This is my Goodreads Challenge spread. I decided to use this tree to keep track of it. When I’ve read ten pages I will color in each limb. The goal is to have a completely colored in tree by the end of 2021.
Uncorked 2021 Reading Challenge
The Uncorked Challenge is the perfect challenge for me. It is broken up into months, so that makes it manageable for this mood reader. The prompts are also specific enough to make me branch out. I look forward to completing this!
So those are my 2021 reading goals. What goals have you planned this year?
I’m new to graphic novels. I just started reading them last year. I’ve read some really good graphic novels, but I’ve also read some really bad ones. Today, we are going to focus on the positive. I’m going to share a few that I have enjoyed. Obviously, it’s not a large selection because I haven’t read many myself.
It’s a great time to get started with this format. As I shared in my Beat Those Reading Challenges post, graphic novels are a great way to reach those goals. But I know jumping into the world of graphic novels can be a bit overwhelming. There are so many to choose from. Hopefully, you can find a few from this list that you will enjoy.
The Grimm’s Fairytales
For over two hundred years the powerful stories of the Brothers Grimm have enchanted millions around the world, but there has never been an adaptation as intriguing or provocative as this. Grimm Fairy Tales explores a much darker side of the infamous fables you heard as a child as these classic tales are retold and re-imagined with a terrifying twist you’ll simply love as an adult.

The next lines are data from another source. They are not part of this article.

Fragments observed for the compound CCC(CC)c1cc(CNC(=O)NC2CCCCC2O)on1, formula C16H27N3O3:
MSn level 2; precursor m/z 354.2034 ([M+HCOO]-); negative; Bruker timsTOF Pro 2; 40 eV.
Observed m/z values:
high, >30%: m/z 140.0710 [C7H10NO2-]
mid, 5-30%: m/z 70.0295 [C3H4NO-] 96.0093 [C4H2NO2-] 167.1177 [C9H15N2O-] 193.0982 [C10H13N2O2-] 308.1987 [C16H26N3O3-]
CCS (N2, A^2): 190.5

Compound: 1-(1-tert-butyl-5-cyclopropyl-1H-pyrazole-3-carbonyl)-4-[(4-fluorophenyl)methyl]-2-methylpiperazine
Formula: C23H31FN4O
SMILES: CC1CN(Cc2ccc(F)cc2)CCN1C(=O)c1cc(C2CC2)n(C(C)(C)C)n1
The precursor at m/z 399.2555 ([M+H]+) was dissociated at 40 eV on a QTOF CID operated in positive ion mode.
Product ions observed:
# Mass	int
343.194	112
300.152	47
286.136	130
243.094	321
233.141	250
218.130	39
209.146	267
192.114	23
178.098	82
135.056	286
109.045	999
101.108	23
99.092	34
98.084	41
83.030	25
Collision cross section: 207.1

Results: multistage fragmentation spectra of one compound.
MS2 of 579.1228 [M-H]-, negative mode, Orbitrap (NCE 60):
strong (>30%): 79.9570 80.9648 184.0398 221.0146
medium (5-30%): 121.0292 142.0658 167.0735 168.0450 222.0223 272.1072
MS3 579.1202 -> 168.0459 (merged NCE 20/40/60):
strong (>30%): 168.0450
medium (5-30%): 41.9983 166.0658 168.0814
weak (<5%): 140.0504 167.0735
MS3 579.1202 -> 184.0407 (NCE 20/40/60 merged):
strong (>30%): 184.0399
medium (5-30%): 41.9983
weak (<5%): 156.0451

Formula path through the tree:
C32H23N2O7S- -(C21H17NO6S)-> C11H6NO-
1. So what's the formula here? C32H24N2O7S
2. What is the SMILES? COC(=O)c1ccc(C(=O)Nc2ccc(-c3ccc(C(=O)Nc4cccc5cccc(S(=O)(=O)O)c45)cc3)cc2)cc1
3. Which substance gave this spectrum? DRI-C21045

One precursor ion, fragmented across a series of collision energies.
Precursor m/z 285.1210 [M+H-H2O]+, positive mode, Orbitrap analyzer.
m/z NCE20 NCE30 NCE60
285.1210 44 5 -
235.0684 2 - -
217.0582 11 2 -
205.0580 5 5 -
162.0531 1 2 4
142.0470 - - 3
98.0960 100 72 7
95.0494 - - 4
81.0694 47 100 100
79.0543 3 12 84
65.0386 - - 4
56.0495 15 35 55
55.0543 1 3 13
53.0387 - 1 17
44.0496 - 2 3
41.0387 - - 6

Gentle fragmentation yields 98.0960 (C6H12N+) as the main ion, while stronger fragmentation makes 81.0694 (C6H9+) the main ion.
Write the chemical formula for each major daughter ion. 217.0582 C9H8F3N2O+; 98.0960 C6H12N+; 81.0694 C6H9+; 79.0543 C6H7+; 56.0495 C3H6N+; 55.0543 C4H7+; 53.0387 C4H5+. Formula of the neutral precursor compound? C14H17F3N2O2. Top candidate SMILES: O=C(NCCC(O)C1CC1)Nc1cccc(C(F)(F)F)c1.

This collection is a fun retelling of the classic Grimm’s Fairytales. They use the fairytales to teach modern day characters some horrifying lessons. It is such unique take on the fairytales, plus the artwork is beautiful.
From the award-winning author of Princess Princess Ever After comes THE TEA DRAGON SOCIETY, the beloved and charming all-ages book that follows the story of Greta, a blacksmith apprentice, and the people she meets as she becomes entwined in the enchanting world of tea dragons. After discovering a lost tea dragon in the marketplace, Greta learns about the dying art form of tea dragon care-taking from the kind tea shop owners, Hesekiel and Erik. As she befriends them and their shy ward, Minette, Greta sees how the craft enriches their lives–and eventually her own.